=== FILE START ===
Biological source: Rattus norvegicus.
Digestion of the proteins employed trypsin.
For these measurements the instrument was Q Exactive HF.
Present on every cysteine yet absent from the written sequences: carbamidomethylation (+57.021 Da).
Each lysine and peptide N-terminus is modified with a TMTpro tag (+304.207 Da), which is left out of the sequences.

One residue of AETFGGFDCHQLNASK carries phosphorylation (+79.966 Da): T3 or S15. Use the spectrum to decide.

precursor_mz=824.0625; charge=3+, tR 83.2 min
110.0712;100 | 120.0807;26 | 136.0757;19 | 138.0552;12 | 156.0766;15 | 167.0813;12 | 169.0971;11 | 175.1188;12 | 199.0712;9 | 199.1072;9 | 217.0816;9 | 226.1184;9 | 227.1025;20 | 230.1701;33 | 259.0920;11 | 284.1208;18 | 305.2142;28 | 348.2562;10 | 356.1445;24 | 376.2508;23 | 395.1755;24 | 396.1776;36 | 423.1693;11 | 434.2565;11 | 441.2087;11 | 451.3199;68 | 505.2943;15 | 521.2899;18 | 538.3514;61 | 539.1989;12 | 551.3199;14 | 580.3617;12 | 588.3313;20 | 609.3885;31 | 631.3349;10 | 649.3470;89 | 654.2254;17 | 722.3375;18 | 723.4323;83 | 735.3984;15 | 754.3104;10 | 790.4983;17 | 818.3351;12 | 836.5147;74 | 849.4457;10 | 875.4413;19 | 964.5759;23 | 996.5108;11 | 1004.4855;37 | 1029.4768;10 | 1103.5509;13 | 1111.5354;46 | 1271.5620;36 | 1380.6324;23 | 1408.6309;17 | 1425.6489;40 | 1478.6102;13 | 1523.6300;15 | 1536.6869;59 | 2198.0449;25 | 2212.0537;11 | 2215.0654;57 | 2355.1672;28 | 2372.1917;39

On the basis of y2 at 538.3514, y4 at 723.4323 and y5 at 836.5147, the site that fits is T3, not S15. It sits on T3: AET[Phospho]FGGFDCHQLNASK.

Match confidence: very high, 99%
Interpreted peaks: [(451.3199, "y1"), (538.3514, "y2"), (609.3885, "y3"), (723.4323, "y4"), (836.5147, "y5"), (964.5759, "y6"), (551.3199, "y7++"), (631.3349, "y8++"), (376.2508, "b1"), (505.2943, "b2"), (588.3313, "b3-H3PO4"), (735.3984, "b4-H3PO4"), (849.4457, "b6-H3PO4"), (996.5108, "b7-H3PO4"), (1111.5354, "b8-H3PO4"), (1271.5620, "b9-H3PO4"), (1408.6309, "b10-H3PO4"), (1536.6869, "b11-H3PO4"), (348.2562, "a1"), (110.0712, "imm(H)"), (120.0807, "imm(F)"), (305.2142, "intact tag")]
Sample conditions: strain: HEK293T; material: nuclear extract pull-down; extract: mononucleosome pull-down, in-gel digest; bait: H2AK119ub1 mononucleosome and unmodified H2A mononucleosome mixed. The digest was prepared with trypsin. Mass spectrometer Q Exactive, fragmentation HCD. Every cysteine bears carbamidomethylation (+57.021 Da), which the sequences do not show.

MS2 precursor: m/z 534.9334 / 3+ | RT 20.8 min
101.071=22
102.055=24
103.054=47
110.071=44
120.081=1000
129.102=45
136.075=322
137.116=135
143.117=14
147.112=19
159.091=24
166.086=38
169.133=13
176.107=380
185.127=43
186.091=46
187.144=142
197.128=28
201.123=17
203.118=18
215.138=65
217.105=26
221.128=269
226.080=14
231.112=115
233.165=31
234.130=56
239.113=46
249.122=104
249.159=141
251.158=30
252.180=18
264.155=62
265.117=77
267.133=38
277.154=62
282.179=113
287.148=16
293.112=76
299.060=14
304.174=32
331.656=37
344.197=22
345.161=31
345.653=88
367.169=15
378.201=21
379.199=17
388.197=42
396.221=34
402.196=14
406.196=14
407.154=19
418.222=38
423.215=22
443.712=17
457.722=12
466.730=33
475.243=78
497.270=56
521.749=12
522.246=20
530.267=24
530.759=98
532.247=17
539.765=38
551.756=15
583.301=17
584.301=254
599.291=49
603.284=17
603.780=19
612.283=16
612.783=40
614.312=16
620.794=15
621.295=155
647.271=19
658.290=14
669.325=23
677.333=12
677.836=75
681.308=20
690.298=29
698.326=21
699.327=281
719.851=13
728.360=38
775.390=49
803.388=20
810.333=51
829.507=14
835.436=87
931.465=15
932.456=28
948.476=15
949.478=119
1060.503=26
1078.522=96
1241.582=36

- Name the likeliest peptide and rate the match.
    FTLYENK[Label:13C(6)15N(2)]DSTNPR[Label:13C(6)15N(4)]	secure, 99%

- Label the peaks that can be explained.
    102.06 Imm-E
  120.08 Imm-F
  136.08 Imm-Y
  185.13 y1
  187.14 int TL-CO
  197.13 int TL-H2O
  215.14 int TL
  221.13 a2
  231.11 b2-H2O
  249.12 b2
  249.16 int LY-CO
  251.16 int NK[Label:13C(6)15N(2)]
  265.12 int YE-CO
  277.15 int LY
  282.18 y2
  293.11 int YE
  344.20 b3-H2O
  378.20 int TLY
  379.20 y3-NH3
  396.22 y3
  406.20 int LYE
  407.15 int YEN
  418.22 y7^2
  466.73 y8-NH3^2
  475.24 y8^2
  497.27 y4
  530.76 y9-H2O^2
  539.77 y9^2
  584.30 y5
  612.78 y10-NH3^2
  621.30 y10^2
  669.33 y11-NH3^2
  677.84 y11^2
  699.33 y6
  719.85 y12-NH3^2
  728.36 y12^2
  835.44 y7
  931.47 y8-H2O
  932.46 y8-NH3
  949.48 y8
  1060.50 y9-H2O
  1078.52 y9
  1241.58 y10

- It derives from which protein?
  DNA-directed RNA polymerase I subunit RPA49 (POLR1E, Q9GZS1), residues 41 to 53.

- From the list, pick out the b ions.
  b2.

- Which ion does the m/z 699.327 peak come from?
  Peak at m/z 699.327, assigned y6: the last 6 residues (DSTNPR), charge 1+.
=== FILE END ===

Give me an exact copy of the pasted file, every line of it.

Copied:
Biological source: Rattus norvegicus.
Digestion of the proteins employed trypsin.
For these measurements the instrument was Q Exactive HF.
Present on every cysteine yet absent from the written sequences: carbamidomethylation (+57.021 Da).
Each lysine and peptide N-terminus is modified with a TMTpro tag (+304.207 Da), which is left out of the sequences.

One residue of AETFGGFDCHQLNASK carries phosphorylation (+79.966 Da): T3 or S15. Use the spectrum to decide.

precursor_mz=824.0625; charge=3+, tR 83.2 min
110.0712;100 | 120.0807;26 | 136.0757;19 | 138.0552;12 | 156.0766;15 | 167.0813;12 | 169.0971;11 | 175.1188;12 | 199.0712;9 | 199.1072;9 | 217.0816;9 | 226.1184;9 | 227.1025;20 | 230.1701;33 | 259.0920;11 | 284.1208;18 | 305.2142;28 | 348.2562;10 | 356.1445;24 | 376.2508;23 | 395.1755;24 | 396.1776;36 | 423.1693;11 | 434.2565;11 | 441.2087;11 | 451.3199;68 | 505.2943;15 | 521.2899;18 | 538.3514;61 | 539.1989;12 | 551.3199;14 | 580.3617;12 | 588.3313;20 | 609.3885;31 | 631.3349;10 | 649.3470;89 | 654.2254;17 | 722.3375;18 | 723.4323;83 | 735.3984;15 | 754.3104;10 | 790.4983;17 | 818.3351;12 | 836.5147;74 | 849.4457;10 | 875.4413;19 | 964.5759;23 | 996.5108;11 | 1004.4855;37 | 1029.4768;10 | 1103.5509;13 | 1111.5354;46 | 1271.5620;36 | 1380.6324;23 | 1408.6309;17 | 1425.6489;40 | 1478.6102;13 | 1523.6300;15 | 1536.6869;59 | 2198.0449;25 | 2212.0537;11 | 2215.0654;57 | 2355.1672;28 | 2372.1917;39

On the basis of y2 at 538.3514, y4 at 723.4323 and y5 at 836.5147, the site that fits is T3, not S15. It sits on T3: AET[Phospho]FGGFDCHQLNASK.

Match confidence: very high, 99%
Interpreted peaks: [(451.3199, "y1"), (538.3514, "y2"), (609.3885, "y3"), (723.4323, "y4"), (836.5147, "y5"), (964.5759, "y6"), (551.3199, "y7++"), (631.3349, "y8++"), (376.2508, "b1"), (505.2943, "b2"), (588.3313, "b3-H3PO4"), (735.3984, "b4-H3PO4"), (849.4457, "b6-H3PO4"), (996.5108, "b7-H3PO4"), (1111.5354, "b8-H3PO4"), (1271.5620, "b9-H3PO4"), (1408.6309, "b10-H3PO4"), (1536.6869, "b11-H3PO4"), (348.2562, "a1"), (110.0712, "imm(H)"), (120.0807, "imm(F)"), (305.2142, "intact tag")]
Sample conditions: strain: HEK293T; material: nuclear extract pull-down; extract: mononucleosome pull-down, in-gel digest; bait: H2AK119ub1 mononucleosome and unmodified H2A mononucleosome mixed. The digest was prepared with trypsin. Mass spectrometer Q Exactive, fragmentation HCD. Every cysteine bears carbamidomethylation (+57.021 Da), which the sequences do not show.

MS2 precursor: m/z 534.9334 / 3+ | RT 20.8 min
101.071=22
102.055=24
103.054=47
110.071=44
120.081=1000
129.102=45
136.075=322
137.116=135
143.117=14
147.112=19
159.091=24
166.086=38
169.133=13
176.107=380
185.127=43
186.091=46
187.144=142
197.128=28
201.123=17
203.118=18
215.138=65
217.105=26
221.128=269
226.080=14
231.112=115
233.165=31
234.130=56
239.113=46
249.122=104
249.159=141
251.158=30
252.180=18
264.155=62
265.117=77
267.133=38
277.154=62
282.179=113
287.148=16
293.112=76
299.060=14
304.174=32
331.656=37
344.197=22
345.161=31
345.653=88
367.169=15
378.201=21
379.199=17
388.197=42
396.221=34
402.196=14
406.196=14
407.154=19
418.222=38
423.215=22
443.712=17
457.722=12
466.730=33
475.243=78
497.270=56
521.749=12
522.246=20
530.267=24
530.759=98
532.247=17
539.765=38
551.756=15
583.301=17
584.301=254
599.291=49
603.284=17
603.780=19
612.283=16
612.783=40
614.312=16
620.794=15
621.295=155
647.271=19
658.290=14
669.325=23
677.333=12
677.836=75
681.308=20
690.298=29
698.326=21
699.327=281
719.851=13
728.360=38
775.390=49
803.388=20
810.333=51
829.507=14
835.436=87
931.465=15
932.456=28
948.476=15
949.478=119
1060.503=26
1078.522=96
1241.582=36

- Name the likeliest peptide and rate the match.
    FTLYENK[Label:13C(6)15N(2)]DSTNPR[Label:13C(6)15N(4)]	secure, 99%

- Label the peaks that can be explained.
    102.06 Imm-E
  120.08 Imm-F
  136.08 Imm-Y
  185.13 y1
  187.14 int TL-CO
  197.13 int TL-H2O
  215.14 int TL
  221.13 a2
  231.11 b2-H2O
  249.12 b2
  249.16 int LY-CO
  251.16 int NK[Label:13C(6)15N(2)]
  265.12 int YE-CO
  277.15 int LY
  282.18 y2
  293.11 int YE
  344.20 b3-H2O
  378.20 int TLY
  379.20 y3-NH3
  396.22 y3
  406.20 int LYE
  407.15 int YEN
  418.22 y7^2
  466.73 y8-NH3^2
  475.24 y8^2
  497.27 y4
  530.76 y9-H2O^2
  539.77 y9^2
  584.30 y5
  612.78 y10-NH3^2
  621.30 y10^2
  669.33 y11-NH3^2
  677.84 y11^2
  699.33 y6
  719.85 y12-NH3^2
  728.36 y12^2
  835.44 y7
  931.47 y8-H2O
  932.46 y8-NH3
  949.48 y8
  1060.50 y9-H2O
  1078.52 y9
  1241.58 y10

- It derives from which protein?
  DNA-directed RNA polymerase I subunit RPA49 (POLR1E, Q9GZS1), residues 41 to 53.

- From the list, pick out the b ions.
  b2.

- Which ion does the m/z 699.327 peak come from?
  Peak at m/z 699.327, assigned y6: the last 6 residues (DSTNPR), charge 1+.